Separatism played no part in generating the antagonism between the Irish national movement of the 19th century and the Ulster Scots. Insofar as any Nationalist leader contributed to the development of that antagonism it was Daniel O'Connell, who was neither a Separatist nor a Republican—if a meaningful distinction can be made between the two. And, after O'Connell, in order of responsibility, comes John Redmond, who by the time of the great Home Rule conflict of 1912-14 had discarded Republicanism and Separatism and become a Home Rule Imperialist. But the political complexion of the national leadership really had nothing to do with it: O'Connell, John Mitchel, Gavan Duffy, the Fenians, Isaac Butt, Parnell, John Redmond, De Valera, Collins, Cosgrave—they were all one to the Ulster Scots.
That antagonism was structured into a pseudo-state by Westminster in 1921. And the pseudo-state was blown apart after it had aggravated the antagonism for half a century and all the Queen's men have not got it together again. The Provos are a product of that structured antagonism. It would therefore not be surprising if they were as narrow as McDowell alleges. But, as far as we have observed, they are more advanced in the matter of "civic virtues" than any other party in Ireland today, and that is why they are such a problem for the other parties.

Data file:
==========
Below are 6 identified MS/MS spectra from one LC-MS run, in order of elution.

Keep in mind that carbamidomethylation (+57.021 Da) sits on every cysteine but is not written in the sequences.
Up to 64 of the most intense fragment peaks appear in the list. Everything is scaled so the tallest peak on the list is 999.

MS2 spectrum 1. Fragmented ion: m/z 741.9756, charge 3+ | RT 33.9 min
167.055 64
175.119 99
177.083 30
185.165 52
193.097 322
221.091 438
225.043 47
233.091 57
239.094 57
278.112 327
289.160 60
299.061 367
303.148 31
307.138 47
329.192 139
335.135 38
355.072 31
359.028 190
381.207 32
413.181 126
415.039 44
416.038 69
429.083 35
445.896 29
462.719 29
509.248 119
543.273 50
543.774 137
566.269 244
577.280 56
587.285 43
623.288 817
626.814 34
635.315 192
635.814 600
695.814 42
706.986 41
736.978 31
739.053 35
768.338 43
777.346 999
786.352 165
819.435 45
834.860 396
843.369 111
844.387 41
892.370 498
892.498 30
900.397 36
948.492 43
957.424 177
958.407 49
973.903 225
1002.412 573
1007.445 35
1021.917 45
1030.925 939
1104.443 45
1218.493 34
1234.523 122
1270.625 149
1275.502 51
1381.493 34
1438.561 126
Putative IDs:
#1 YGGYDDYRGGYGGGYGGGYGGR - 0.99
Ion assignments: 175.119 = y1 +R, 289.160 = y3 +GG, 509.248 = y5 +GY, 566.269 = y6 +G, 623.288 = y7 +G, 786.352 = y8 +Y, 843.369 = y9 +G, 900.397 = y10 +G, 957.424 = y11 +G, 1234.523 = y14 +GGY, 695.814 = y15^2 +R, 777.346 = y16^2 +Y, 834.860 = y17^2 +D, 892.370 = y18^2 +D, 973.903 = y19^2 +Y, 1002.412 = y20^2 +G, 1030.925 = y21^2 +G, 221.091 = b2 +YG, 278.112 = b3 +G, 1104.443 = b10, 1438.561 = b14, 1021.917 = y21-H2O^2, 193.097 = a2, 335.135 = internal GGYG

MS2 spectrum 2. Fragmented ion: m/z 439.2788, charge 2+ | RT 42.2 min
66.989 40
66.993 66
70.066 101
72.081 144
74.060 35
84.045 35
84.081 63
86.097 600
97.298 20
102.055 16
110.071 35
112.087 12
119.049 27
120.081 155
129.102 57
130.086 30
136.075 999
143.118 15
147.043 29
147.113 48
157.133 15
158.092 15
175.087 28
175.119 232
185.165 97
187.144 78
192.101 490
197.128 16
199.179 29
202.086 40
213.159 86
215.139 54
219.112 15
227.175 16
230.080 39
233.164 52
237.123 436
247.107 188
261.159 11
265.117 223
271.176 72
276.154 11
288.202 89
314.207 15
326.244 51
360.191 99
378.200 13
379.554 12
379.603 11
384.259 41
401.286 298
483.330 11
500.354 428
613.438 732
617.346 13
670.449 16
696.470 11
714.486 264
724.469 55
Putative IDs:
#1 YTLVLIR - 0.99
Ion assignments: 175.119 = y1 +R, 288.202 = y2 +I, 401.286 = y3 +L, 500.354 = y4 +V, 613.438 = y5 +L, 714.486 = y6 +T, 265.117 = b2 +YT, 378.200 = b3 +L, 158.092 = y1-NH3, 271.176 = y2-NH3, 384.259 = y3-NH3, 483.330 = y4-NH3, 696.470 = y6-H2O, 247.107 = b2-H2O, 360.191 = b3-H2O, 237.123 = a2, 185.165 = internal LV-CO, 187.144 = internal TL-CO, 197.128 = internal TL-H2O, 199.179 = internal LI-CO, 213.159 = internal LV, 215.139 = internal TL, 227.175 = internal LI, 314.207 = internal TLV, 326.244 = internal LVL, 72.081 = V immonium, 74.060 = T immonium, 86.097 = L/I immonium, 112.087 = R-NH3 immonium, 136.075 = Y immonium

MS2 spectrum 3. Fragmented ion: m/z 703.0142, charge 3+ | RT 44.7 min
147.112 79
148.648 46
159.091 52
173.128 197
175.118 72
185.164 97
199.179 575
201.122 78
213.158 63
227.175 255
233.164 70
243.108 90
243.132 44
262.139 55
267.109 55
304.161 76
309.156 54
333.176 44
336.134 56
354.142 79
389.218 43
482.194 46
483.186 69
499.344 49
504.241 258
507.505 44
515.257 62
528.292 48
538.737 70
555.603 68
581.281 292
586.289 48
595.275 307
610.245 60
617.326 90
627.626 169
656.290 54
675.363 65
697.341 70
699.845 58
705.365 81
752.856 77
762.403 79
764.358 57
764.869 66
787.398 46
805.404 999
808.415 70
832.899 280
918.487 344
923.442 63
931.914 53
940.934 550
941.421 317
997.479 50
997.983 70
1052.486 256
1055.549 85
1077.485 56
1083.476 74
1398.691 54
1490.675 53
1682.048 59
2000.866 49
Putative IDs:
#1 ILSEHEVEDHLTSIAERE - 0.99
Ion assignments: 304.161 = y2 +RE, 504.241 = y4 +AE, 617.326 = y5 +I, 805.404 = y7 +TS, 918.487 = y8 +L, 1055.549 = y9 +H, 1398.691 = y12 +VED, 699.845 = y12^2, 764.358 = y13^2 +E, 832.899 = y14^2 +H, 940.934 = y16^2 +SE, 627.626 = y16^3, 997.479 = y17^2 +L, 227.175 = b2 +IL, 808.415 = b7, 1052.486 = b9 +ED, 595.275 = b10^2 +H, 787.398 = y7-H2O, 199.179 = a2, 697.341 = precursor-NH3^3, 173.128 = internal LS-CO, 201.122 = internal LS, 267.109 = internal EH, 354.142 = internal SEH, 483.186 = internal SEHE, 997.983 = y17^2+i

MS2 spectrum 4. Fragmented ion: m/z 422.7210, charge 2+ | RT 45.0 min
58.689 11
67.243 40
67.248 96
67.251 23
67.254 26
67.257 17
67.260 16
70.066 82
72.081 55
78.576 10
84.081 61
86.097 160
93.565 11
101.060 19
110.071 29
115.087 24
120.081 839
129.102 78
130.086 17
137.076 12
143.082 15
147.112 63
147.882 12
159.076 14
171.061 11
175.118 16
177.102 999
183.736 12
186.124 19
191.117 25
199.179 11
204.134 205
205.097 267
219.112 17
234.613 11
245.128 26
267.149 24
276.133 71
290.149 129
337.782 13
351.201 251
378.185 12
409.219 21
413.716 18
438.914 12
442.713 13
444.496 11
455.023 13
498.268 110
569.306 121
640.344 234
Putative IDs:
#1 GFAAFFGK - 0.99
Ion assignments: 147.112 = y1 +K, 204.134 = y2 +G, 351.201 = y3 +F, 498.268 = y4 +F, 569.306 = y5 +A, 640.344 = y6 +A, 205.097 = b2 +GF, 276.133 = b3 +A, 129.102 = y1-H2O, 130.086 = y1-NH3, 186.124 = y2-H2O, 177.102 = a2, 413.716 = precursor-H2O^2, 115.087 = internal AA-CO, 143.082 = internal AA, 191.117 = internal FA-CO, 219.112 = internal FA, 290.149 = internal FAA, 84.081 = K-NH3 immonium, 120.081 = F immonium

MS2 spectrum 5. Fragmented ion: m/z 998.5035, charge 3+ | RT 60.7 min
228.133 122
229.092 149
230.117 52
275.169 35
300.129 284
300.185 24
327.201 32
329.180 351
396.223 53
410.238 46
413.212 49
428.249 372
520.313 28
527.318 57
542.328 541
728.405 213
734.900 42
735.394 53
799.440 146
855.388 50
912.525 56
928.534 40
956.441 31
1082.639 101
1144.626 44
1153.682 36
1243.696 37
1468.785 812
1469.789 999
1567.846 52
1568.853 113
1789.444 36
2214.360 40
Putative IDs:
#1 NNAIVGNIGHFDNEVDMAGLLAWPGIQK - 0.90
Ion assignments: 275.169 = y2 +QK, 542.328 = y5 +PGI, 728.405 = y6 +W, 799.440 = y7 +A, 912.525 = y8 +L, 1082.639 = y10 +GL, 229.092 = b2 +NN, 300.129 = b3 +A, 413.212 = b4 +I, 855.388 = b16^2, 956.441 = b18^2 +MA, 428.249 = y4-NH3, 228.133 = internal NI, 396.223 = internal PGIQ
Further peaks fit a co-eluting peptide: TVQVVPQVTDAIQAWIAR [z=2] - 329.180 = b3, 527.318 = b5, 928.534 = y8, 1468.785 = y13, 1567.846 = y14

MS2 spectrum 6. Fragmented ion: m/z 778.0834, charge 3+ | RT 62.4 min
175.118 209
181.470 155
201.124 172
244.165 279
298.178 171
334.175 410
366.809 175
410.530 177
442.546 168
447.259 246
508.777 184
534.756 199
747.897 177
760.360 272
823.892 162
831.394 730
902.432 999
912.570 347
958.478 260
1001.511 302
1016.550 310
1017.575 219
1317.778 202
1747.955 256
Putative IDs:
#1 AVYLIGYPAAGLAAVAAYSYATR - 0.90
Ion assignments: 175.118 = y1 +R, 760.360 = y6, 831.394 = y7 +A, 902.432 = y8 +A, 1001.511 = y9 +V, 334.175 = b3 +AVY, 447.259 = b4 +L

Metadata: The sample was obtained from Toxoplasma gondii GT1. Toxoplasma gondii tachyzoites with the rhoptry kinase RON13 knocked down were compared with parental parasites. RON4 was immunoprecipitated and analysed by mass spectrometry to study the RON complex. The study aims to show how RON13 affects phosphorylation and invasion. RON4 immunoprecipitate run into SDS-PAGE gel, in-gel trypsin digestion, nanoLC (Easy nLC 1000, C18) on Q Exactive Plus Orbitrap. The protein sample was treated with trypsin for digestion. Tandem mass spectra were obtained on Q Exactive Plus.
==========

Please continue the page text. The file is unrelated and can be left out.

The Acting Taoiseach needs to go back to the drawing-board. We hope that he does. In the country of the blind it would be of great advantage if he could get one eye. And he might explain what is meant by "completing the nationalist conquest" by extending it to the North-East. Did the Irish in the rest of the country conquer themselves?
Long ago, when we were still trying to democratise the 6 Counties within the British State, we tried to explain our view of the matter to him at a meeting in Dublin. It was obviously not acceptable to him. He really is a one-nation man.